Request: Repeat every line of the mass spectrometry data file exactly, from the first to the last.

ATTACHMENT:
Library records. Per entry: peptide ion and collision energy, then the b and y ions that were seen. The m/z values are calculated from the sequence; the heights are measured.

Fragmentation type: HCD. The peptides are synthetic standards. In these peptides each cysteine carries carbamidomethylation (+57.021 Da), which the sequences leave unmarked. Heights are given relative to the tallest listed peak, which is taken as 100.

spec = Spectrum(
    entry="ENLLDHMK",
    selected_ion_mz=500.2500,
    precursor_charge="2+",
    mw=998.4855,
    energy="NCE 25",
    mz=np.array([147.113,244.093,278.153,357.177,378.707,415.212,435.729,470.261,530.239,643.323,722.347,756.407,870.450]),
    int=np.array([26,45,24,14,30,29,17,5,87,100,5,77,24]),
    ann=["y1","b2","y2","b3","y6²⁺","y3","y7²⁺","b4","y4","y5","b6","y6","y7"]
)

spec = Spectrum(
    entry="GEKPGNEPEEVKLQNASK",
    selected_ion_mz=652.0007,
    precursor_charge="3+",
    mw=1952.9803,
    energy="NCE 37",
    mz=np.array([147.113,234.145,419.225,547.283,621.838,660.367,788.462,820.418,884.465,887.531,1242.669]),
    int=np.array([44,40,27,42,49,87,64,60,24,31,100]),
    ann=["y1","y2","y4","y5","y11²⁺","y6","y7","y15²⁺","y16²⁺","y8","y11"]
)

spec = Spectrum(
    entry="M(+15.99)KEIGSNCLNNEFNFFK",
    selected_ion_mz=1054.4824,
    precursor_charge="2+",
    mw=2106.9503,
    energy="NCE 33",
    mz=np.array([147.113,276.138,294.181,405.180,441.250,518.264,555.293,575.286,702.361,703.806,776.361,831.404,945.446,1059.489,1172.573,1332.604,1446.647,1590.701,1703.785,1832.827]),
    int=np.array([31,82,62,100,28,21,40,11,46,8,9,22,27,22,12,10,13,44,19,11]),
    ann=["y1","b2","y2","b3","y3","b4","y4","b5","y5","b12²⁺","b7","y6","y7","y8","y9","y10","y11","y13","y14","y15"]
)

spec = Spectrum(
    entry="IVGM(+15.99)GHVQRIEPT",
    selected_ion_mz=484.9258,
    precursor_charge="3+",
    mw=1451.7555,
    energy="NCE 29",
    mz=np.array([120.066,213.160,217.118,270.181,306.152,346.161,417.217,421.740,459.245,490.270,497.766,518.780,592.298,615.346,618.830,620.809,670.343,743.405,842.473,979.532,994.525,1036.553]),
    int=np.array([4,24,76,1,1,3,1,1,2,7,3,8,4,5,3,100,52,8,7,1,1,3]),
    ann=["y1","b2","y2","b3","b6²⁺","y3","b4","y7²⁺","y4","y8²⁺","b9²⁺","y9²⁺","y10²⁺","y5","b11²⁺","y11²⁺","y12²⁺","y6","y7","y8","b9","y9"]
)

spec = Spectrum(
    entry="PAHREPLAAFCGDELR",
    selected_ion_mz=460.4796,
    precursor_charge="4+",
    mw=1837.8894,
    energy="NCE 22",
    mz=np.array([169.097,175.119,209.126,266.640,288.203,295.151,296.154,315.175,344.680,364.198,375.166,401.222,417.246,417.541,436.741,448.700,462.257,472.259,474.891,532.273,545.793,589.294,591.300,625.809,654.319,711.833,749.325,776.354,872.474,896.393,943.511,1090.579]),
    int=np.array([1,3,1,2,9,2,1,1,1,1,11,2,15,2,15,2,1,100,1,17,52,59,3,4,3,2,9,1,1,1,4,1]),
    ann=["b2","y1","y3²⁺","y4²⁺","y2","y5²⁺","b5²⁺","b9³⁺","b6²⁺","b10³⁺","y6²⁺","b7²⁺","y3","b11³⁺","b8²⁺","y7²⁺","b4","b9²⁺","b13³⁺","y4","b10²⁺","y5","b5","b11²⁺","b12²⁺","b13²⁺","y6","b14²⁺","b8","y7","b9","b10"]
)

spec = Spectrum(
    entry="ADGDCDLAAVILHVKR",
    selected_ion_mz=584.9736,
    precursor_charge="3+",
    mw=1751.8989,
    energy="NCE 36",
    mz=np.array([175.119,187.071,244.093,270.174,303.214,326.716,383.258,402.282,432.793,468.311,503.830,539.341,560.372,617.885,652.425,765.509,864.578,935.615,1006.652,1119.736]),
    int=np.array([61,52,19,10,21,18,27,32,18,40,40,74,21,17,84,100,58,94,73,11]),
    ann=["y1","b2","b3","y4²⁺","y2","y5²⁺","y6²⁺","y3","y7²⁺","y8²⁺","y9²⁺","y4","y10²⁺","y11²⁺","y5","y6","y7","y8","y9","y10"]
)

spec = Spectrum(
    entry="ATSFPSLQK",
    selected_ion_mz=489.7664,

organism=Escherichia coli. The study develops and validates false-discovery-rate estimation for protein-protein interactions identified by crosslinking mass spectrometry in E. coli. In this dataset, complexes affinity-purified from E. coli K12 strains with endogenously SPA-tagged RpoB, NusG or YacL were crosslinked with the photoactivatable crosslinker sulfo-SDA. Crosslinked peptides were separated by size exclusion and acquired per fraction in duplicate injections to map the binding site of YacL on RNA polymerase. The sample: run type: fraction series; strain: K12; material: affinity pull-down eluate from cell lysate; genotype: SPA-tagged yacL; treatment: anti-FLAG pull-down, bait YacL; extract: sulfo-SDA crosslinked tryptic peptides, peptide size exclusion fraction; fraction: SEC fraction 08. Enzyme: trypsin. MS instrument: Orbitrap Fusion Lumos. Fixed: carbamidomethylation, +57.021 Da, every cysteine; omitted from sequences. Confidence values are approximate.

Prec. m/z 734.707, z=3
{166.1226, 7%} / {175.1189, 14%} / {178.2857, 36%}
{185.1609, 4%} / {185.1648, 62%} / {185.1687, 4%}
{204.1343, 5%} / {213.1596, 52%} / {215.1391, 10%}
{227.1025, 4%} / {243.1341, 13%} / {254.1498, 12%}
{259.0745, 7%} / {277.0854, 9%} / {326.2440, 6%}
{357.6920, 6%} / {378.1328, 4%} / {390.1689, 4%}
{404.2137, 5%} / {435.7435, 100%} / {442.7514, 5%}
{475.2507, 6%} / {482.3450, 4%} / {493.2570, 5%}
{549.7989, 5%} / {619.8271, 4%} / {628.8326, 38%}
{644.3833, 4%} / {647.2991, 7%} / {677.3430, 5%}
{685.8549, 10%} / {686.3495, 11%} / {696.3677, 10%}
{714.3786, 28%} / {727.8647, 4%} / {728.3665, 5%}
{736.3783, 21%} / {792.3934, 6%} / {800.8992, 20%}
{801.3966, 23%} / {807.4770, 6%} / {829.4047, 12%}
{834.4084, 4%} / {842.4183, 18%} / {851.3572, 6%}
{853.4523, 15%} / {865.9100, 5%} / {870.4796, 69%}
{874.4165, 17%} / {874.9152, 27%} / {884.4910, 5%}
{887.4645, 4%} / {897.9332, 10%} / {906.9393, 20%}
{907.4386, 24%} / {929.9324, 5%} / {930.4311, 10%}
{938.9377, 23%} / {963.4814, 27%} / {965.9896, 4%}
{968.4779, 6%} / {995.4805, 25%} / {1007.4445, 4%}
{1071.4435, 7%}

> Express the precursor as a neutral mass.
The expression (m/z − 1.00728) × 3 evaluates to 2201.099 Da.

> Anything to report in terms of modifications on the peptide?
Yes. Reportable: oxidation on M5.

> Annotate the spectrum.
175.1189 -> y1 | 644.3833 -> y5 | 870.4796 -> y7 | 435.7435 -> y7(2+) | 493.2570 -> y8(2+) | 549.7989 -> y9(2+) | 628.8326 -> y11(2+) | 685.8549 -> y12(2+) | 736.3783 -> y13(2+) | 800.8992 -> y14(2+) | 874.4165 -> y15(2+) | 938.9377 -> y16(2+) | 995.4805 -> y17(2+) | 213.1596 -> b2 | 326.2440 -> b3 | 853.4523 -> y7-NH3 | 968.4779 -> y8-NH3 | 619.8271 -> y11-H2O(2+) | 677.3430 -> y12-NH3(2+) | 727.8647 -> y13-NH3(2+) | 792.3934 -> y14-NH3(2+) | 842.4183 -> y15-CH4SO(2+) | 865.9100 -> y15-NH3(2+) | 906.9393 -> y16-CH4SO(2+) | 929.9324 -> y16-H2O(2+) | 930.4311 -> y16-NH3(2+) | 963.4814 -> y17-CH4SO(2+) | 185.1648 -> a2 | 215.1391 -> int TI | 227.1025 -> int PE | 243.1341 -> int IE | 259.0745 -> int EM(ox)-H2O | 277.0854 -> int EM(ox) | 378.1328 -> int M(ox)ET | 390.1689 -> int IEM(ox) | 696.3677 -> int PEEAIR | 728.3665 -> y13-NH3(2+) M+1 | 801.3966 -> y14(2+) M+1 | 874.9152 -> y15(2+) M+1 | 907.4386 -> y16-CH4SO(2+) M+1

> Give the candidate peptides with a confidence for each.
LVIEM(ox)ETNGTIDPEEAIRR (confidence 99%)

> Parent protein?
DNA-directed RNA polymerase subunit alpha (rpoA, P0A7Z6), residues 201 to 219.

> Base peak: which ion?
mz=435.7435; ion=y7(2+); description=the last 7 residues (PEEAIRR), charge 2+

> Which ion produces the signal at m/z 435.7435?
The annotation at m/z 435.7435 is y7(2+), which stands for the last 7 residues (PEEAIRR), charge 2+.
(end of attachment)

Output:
Library records. Per entry: peptide ion and collision energy, then the b and y ions that were seen. The m/z values are calculated from the sequence; the heights are measured.

Fragmentation type: HCD. The peptides are synthetic standards. In these peptides each cysteine carries carbamidomethylation (+57.021 Da), which the sequences leave unmarked. Heights are given relative to the tallest listed peak, which is taken as 100.

spec = Spectrum(
    entry="ENLLDHMK",
    selected_ion_mz=500.2500,
    precursor_charge="2+",
    mw=998.4855,
    energy="NCE 25",
    mz=np.array([147.113,244.093,278.153,357.177,378.707,415.212,435.729,470.261,530.239,643.323,722.347,756.407,870.450]),
    int=np.array([26,45,24,14,30,29,17,5,87,100,5,77,24]),
    ann=["y1","b2","y2","b3","y6²⁺","y3","y7²⁺","b4","y4","y5","b6","y6","y7"]
)

spec = Spectrum(
    entry="GEKPGNEPEEVKLQNASK",
    selected_ion_mz=652.0007,
    precursor_charge="3+",
    mw=1952.9803,
    energy="NCE 37",
    mz=np.array([147.113,234.145,419.225,547.283,621.838,660.367,788.462,820.418,884.465,887.531,1242.669]),
    int=np.array([44,40,27,42,49,87,64,60,24,31,100]),
    ann=["y1","y2","y4","y5","y11²⁺","y6","y7","y15²⁺","y16²⁺","y8","y11"]
)

spec = Spectrum(
    entry="M(+15.99)KEIGSNCLNNEFNFFK",
    selected_ion_mz=1054.4824,
    precursor_charge="2+",
    mw=2106.9503,
    energy="NCE 33",
    mz=np.array([147.113,276.138,294.181,405.180,441.250,518.264,555.293,575.286,702.361,703.806,776.361,831.404,945.446,1059.489,1172.573,1332.604,1446.647,1590.701,1703.785,1832.827]),
    int=np.array([31,82,62,100,28,21,40,11,46,8,9,22,27,22,12,10,13,44,19,11]),
    ann=["y1","b2","y2","b3","y3","b4","y4","b5","y5","b12²⁺","b7","y6","y7","y8","y9","y10","y11","y13","y14","y15"]
)

spec = Spectrum(
    entry="IVGM(+15.99)GHVQRIEPT",
    selected_ion_mz=484.9258,
    precursor_charge="3+",
    mw=1451.7555,
    energy="NCE 29",
    mz=np.array([120.066,213.160,217.118,270.181,306.152,346.161,417.217,421.740,459.245,490.270,497.766,518.780,592.298,615.346,618.830,620.809,670.343,743.405,842.473,979.532,994.525,1036.553]),
    int=np.array([4,24,76,1,1,3,1,1,2,7,3,8,4,5,3,100,52,8,7,1,1,3]),
    ann=["y1","b2","y2","b3","b6²⁺","y3","b4","y7²⁺","y4","y8²⁺","b9²⁺","y9²⁺","y10²⁺","y5","b11²⁺","y11²⁺","y12²⁺","y6","y7","y8","b9","y9"]
)

spec = Spectrum(
    entry="PAHREPLAAFCGDELR",
    selected_ion_mz=460.4796,
    precursor_charge="4+",
    mw=1837.8894,
    energy="NCE 22",
    mz=np.array([169.097,175.119,209.126,266.640,288.203,295.151,296.154,315.175,344.680,364.198,375.166,401.222,417.246,417.541,436.741,448.700,462.257,472.259,474.891,532.273,545.793,589.294,591.300,625.809,654.319,711.833,749.325,776.354,872.474,896.393,943.511,1090.579]),
    int=np.array([1,3,1,2,9,2,1,1,1,1,11,2,15,2,15,2,1,100,1,17,52,59,3,4,3,2,9,1,1,1,4,1]),
    ann=["b2","y1","y3²⁺","y4²⁺","y2","y5²⁺","b5²⁺","b9³⁺","b6²⁺","b10³⁺","y6²⁺","b7²⁺","y3","b11³⁺","b8²⁺","y7²⁺","b4","b9²⁺","b13³⁺","y4","b10²⁺","y5","b5","b11²⁺","b12²⁺","b13²⁺","y6","b14²⁺","b8","y7","b9","b10"]
)

spec = Spectrum(
    entry="ADGDCDLAAVILHVKR",
    selected_ion_mz=584.9736,
    precursor_charge="3+",
    mw=1751.8989,
    energy="NCE 36",
    mz=np.array([175.119,187.071,244.093,270.174,303.214,326.716,383.258,402.282,432.793,468.311,503.830,539.341,560.372,617.885,652.425,765.509,864.578,935.615,1006.652,1119.736]),
    int=np.array([61,52,19,10,21,18,27,32,18,40,40,74,21,17,84,100,58,94,73,11]),
    ann=["y1","b2","b3","y4²⁺","y2","y5²⁺","y6²⁺","y3","y7²⁺","y8²⁺","y9²⁺","y4","y10²⁺","y11²⁺","y5","y6","y7","y8","y9","y10"]
)

spec = Spectrum(
    entry="ATSFPSLQK",
    selected_ion_mz=489.7664,

organism=Escherichia coli. The study develops and validates false-discovery-rate estimation for protein-protein interactions identified by crosslinking mass spectrometry in E. coli. In this dataset, complexes affinity-purified from E. coli K12 strains with endogenously SPA-tagged RpoB, NusG or YacL were crosslinked with the photoactivatable crosslinker sulfo-SDA. Crosslinked peptides were separated by size exclusion and acquired per fraction in duplicate injections to map the binding site of YacL on RNA polymerase. The sample: run type: fraction series; strain: K12; material: affinity pull-down eluate from cell lysate; genotype: SPA-tagged yacL; treatment: anti-FLAG pull-down, bait YacL; extract: sulfo-SDA crosslinked tryptic peptides, peptide size exclusion fraction; fraction: SEC fraction 08. Enzyme: trypsin. MS instrument: Orbitrap Fusion Lumos. Fixed: carbamidomethylation, +57.021 Da, every cysteine; omitted from sequences. Confidence values are approximate.

Prec. m/z 734.707, z=3
{166.1226, 7%} / {175.1189, 14%} / {178.2857, 36%}
{185.1609, 4%} / {185.1648, 62%} / {185.1687, 4%}
{204.1343, 5%} / {213.1596, 52%} / {215.1391, 10%}
{227.1025, 4%} / {243.1341, 13%} / {254.1498, 12%}
{259.0745, 7%} / {277.0854, 9%} / {326.2440, 6%}
{357.6920, 6%} / {378.1328, 4%} / {390.1689, 4%}
{404.2137, 5%} / {435.7435, 100%} / {442.7514, 5%}
{475.2507, 6%} / {482.3450, 4%} / {493.2570, 5%}
{549.7989, 5%} / {619.8271, 4%} / {628.8326, 38%}
{644.3833, 4%} / {647.2991, 7%} / {677.3430, 5%}
{685.8549, 10%} / {686.3495, 11%} / {696.3677, 10%}
{714.3786, 28%} / {727.8647, 4%} / {728.3665, 5%}
{736.3783, 21%} / {792.3934, 6%} / {800.8992, 20%}
{801.3966, 23%} / {807.4770, 6%} / {829.4047, 12%}
{834.4084, 4%} / {842.4183, 18%} / {851.3572, 6%}
{853.4523, 15%} / {865.9100, 5%} / {870.4796, 69%}
{874.4165, 17%} / {874.9152, 27%} / {884.4910, 5%}
{887.4645, 4%} / {897.9332, 10%} / {906.9393, 20%}
{907.4386, 24%} / {929.9324, 5%} / {930.4311, 10%}
{938.9377, 23%} / {963.4814, 27%} / {965.9896, 4%}
{968.4779, 6%} / {995.4805, 25%} / {1007.4445, 4%}
{1071.4435, 7%}

> Express the precursor as a neutral mass.
The expression (m/z − 1.00728) × 3 evaluates to 2201.099 Da.

> Anything to report in terms of modifications on the peptide?
Yes. Reportable: oxidation on M5.

> Annotate the spectrum.
175.1189 -> y1 | 644.3833 -> y5 | 870.4796 -> y7 | 435.7435 -> y7(2+) | 493.2570 -> y8(2+) | 549.7989 -> y9(2+) | 628.8326 -> y11(2+) | 685.8549 -> y12(2+) | 736.3783 -> y13(2+) | 800.8992 -> y14(2+) | 874.4165 -> y15(2+) | 938.9377 -> y16(2+) | 995.4805 -> y17(2+) | 213.1596 -> b2 | 326.2440 -> b3 | 853.4523 -> y7-NH3 | 968.4779 -> y8-NH3 | 619.8271 -> y11-H2O(2+) | 677.3430 -> y12-NH3(2+) | 727.8647 -> y13-NH3(2+) | 792.3934 -> y14-NH3(2+) | 842.4183 -> y15-CH4SO(2+) | 865.9100 -> y15-NH3(2+) | 906.9393 -> y16-CH4SO(2+) | 929.9324 -> y16-H2O(2+) | 930.4311 -> y16-NH3(2+) | 963.4814 -> y17-CH4SO(2+) | 185.1648 -> a2 | 215.1391 -> int TI | 227.1025 -> int PE | 243.1341 -> int IE | 259.0745 -> int EM(ox)-H2O | 277.0854 -> int EM(ox) | 378.1328 -> int M(ox)ET | 390.1689 -> int IEM(ox) | 696.3677 -> int PEEAIR | 728.3665 -> y13-NH3(2+) M+1 | 801.3966 -> y14(2+) M+1 | 874.9152 -> y15(2+) M+1 | 907.4386 -> y16-CH4SO(2+) M+1

> Give the candidate peptides with a confidence for each.
LVIEM(ox)ETNGTIDPEEAIRR (confidence 99%)

> Parent protein?
DNA-directed RNA polymerase subunit alpha (rpoA, P0A7Z6), residues 201 to 219.

> Base peak: which ion?
mz=435.7435; ion=y7(2+); description=the last 7 residues (PEEAIRR), charge 2+

> Which ion produces the signal at m/z 435.7435?
The annotation at m/z 435.7435 is y7(2+), which stands for the last 7 residues (PEEAIRR), charge 2+.